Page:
Compared to 2020, Onfido said that, in 2021, it noticed an increase in so-called “medium” fraud where errors were a bit harder to spot. Last year, 46.82% of all document fraud the firm recorded was classed as “medium”, representing a 57% from 2020’s figure.
One reason for this, Onfido said, is that in 2021, the firm saw an increase in organized fraudulent activity where groups of criminal attempted to create “verified” accounts with fake documents, before using them in other fraud attacks.
Biometrics emerge as critical fraud deterrent
Onfido also noticed that in 2021, far fewer fraudsters tried to attack a biometric check (both selfie and video) compared to a document check. In 2021, the average document fraud rate was 5.9%, compared to 1.53% for selfies and 0.17% for videos.
This is because biometric verification such as a video check provides more protection against fraud than document verification or a selfie check alone.
The video user experience in itself acts as a natural deterrent against fraud, because it’s a highly randomized active experience and because it’s nearly impossible to defraud the system.
Further evidenced of this is the low proportion of video spoofs observed by Onfido. In H2 2021, video spoofs accounted for a mere 0.17% of all our video checks, attesting that it is a highly effective security measure.
Financial services and professional services remain two of the highest hit sectors
In 2021, financial services and professional services remained amongst the highest hit sectors by identity fraud. However, the year also saw a big spike in retail fraud, suggesting that fraudsters have turned their attention to opportunities in other industries.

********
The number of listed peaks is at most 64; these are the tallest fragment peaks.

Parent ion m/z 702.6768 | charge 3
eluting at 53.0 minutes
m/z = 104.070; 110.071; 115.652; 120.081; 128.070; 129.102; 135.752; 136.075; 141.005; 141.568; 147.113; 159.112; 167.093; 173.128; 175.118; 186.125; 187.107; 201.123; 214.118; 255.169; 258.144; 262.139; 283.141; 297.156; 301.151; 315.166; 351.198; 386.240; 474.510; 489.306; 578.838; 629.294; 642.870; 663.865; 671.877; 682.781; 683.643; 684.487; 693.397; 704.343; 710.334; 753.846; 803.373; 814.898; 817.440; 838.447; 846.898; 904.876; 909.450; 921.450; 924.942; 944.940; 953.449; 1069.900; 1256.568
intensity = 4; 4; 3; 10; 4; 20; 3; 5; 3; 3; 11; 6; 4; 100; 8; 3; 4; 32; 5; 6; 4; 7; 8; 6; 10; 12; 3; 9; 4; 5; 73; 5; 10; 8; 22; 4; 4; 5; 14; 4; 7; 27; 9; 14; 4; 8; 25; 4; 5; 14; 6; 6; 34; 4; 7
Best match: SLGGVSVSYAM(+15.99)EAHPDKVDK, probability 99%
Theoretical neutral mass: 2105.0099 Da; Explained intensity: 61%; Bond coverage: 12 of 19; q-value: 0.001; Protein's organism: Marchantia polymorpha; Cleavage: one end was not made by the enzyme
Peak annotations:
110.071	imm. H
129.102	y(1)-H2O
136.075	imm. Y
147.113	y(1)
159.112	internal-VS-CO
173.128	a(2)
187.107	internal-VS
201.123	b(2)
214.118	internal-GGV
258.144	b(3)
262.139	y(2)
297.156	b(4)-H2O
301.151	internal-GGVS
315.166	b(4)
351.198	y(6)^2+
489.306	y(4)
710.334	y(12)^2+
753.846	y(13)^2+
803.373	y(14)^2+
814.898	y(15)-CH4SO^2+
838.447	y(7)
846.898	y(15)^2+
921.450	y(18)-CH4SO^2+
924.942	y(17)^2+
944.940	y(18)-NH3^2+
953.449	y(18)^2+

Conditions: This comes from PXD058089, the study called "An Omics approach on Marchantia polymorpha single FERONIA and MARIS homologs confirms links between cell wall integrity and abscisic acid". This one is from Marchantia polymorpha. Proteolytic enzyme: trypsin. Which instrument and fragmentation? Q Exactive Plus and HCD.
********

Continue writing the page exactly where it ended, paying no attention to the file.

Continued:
Compared to financial services and professional services, retail services have a relatively lower exposure to online fraud attacks. As a result, they might have struggled to adjust their processes, thus creating weaknesses for fraudsters to exploit, the report says.
Crypto-related scams and fraud
Another key trend observed in 2021 was the surge in crypto-related fraud, a trend that often correlates with the price of cryptocurrencies and rising public interest.
At Onfido, the company said it saw that as the price of cryptocurrencies goes up, so does the number of suspected fraudulent cases across its crypto customers. Additional spikes in fraud might also be related to its clients’ specific activities, for example, if they’re running campaigns offering some sort of bonus.
In 2022 onward, Onfido predicts that the cryptocurrency industry will remain an attractive area for criminals, calling businesses to be vigilant of cryptojacking, an attack method where fraudsters use someone else’s computer to mine cryptocurrency by getting victims to click on a malicious link, as well as crypto investment scams.
Data breaches running rampant
2021 was a record-breaking year for data breaches during which the total number of incidents increased by a staggering 68% from 2020’s figure, an Identity Theft Resource Center (ITRC) research shows.
For Onfido, this trend is unlikely to change and will fuel a surge in social engineering attacks and coercion scams where fraudsters will use information gathered via data breaches or other methods to deceit and lure victims into taking actions that can result in financial loss or information theft.
Featured image credit: Edited from Freepik